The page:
Both Volvo dashboards side by side: the large new S60 dashboard and the original PV544 dashboard. The new one is more than five inches wider and will have to be cut down. (Image courtesy PADT)

Once again, the team is turning to scan data, and that analysis is in process.

Top view of the S60 dashboard, as scanned with the GOM Tscan Hawk 3D scanner. (Image courtesy PADT Inc.)
Top view of the S60 dashboard, as scanned with the GOM Tscan Hawk 3D scanner. (Image courtesy PADT Inc.)

Stay Tuned

Due to the scheduling and travel challenges presented by the ever-shifting COVID scene, Girl Gang Garage has decided to complete the Iron Maven for presentation at the 2022 SEMA Show (highlighting automotive specialty products). This also allows more time for 3D printing the new components which are coming off the Stratasys F370 printer. PADT will be documenting updates and sharing cool photos of this one-of-a-kind project in the months to come.

PADT Inc. is a globally recognized provider of Numerical Simulation, Product Development and 3D Printing products and services. For more information on GOM 3D scanners and Stratasys printers and materials, contact us at info@padtinc.com.

All Things Ansys 097: Fluids Updates in Ansys 2021 R2

 

Published on: September 20th, 2021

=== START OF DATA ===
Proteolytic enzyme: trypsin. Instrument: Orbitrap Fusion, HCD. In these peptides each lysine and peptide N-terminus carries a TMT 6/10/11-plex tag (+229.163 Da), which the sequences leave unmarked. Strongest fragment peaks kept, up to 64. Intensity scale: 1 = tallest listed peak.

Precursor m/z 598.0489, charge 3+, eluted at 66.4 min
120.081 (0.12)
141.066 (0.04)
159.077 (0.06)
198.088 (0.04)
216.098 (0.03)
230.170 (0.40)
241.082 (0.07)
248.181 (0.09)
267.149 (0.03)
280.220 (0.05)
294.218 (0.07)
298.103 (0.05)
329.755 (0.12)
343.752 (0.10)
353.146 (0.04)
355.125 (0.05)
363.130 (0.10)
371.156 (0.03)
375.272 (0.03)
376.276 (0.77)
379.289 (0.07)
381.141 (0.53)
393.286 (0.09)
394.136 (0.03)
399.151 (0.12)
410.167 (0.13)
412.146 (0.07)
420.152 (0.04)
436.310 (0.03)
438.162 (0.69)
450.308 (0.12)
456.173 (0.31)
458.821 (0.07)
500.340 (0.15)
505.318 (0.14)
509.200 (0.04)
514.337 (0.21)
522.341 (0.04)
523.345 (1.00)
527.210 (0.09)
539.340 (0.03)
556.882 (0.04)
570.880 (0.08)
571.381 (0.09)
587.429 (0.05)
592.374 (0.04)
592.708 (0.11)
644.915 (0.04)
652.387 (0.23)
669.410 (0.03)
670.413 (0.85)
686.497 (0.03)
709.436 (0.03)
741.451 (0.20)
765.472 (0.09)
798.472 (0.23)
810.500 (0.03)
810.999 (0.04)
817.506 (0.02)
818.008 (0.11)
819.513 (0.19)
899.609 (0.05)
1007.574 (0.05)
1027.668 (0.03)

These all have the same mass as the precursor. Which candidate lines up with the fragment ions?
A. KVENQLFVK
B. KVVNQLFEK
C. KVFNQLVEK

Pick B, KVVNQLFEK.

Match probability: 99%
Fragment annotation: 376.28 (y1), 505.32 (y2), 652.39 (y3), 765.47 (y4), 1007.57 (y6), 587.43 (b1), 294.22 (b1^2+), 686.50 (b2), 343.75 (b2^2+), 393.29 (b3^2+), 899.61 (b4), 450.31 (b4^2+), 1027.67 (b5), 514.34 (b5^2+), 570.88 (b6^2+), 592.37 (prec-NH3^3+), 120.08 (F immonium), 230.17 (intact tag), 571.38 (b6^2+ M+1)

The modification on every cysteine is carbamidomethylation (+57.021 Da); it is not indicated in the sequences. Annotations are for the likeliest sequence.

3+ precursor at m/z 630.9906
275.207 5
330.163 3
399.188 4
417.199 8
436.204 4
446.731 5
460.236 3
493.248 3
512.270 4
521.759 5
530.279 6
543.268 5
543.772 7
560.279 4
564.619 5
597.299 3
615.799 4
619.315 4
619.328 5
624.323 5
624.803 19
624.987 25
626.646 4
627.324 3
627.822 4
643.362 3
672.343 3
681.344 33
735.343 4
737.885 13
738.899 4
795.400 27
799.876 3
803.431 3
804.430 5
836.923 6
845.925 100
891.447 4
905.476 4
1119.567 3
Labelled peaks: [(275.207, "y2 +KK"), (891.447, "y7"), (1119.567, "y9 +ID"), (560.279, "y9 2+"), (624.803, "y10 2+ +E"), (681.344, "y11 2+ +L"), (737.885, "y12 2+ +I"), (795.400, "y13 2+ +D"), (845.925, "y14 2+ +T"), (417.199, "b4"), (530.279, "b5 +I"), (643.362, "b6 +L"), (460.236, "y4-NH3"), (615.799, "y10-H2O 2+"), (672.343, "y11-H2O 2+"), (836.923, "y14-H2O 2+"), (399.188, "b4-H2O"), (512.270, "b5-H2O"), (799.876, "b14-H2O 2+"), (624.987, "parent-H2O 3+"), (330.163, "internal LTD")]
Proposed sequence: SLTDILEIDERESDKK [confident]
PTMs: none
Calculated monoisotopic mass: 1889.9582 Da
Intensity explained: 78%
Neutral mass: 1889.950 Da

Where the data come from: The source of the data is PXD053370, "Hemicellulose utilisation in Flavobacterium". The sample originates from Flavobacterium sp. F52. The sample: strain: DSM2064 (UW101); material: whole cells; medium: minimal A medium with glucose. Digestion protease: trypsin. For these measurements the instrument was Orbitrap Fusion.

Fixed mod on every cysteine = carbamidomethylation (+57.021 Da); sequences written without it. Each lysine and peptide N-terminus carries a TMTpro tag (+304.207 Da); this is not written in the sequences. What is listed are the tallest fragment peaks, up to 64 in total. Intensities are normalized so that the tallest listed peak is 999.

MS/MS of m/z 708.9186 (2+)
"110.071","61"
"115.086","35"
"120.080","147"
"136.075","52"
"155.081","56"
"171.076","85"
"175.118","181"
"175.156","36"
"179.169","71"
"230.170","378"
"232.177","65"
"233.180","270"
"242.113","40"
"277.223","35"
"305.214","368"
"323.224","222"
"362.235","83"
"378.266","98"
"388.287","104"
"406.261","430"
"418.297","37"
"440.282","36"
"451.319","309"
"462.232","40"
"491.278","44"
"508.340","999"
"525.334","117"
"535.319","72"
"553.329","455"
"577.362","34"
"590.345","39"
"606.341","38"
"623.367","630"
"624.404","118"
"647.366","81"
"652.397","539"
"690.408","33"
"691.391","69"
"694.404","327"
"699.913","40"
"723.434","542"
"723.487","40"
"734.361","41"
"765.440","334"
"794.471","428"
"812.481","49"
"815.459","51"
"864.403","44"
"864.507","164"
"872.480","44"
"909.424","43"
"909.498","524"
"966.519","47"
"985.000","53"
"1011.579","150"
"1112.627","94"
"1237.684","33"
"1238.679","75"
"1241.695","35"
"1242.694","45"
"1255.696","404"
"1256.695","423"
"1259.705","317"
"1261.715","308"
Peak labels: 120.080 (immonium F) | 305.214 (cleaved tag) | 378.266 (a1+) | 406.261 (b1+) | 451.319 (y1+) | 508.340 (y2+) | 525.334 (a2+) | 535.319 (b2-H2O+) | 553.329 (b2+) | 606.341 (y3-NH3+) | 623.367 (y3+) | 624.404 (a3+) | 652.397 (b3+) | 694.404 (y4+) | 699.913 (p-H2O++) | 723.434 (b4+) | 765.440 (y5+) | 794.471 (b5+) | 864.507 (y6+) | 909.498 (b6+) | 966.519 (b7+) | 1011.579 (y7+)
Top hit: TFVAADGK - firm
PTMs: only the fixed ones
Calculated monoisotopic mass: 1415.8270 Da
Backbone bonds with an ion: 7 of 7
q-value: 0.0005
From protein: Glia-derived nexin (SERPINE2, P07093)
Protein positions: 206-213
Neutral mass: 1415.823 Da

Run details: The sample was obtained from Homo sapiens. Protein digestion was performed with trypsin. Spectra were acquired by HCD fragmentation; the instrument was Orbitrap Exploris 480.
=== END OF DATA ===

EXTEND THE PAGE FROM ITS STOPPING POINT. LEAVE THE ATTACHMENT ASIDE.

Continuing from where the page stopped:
With: Eric Miller & Sina Ghods
Description:  

In this episode your host and Co-Founder of PADT, Eric Miller is joined by PADT’s Senior Application Engineer and fluids expert Sina Ghods for a look at what’s new for fluid simulation in Ansys 2021 R2.

If you have any questions, comments, or would like to suggest a topic for the next episode, shoot us an email at podcast@padtinc.com we would love to hear from you!

Listen:
Subscribe:

@ANSYS #ANSYS

Scale Drawings in Flownex

Flownex Friday Tech Tips #17

Flownex has a pretty neat utility to capture geometry from a scale drawing and apply those inputs automatically to your flow network. In todays tip we’ll go over a simple example of how to implement this. We are using Flownex Version 8.12.8.4472

Adding a Scale Image

To apply a scaled image in our Flownex network we will want to navigate to the Scaled Drawings ribbon. Here we can click on Generate Scale Drawing and import our desired image. For this demo I’m using a waterblock idea I sketched up a long time ago to try to fix the overheating issue I was having with my Xbox 360.

Applying Dimensions to Network Components

We’ll notice that some dimensions are automatically associated with our new drawing. For instance, if we put some pipe components in to represent the flow paths we can see that the lengths are automatically updated. I know that these finned sections were about 90mm long so this checks out with what the scaled drawing is using.

We also have the option of associating dimensions with line segments we draw on the canvas. Since the cross-section of this flow path is rectangular perhaps a “duct” component would be better suited so that we can capitalize on the geometry association:

Other Useful Scale Tools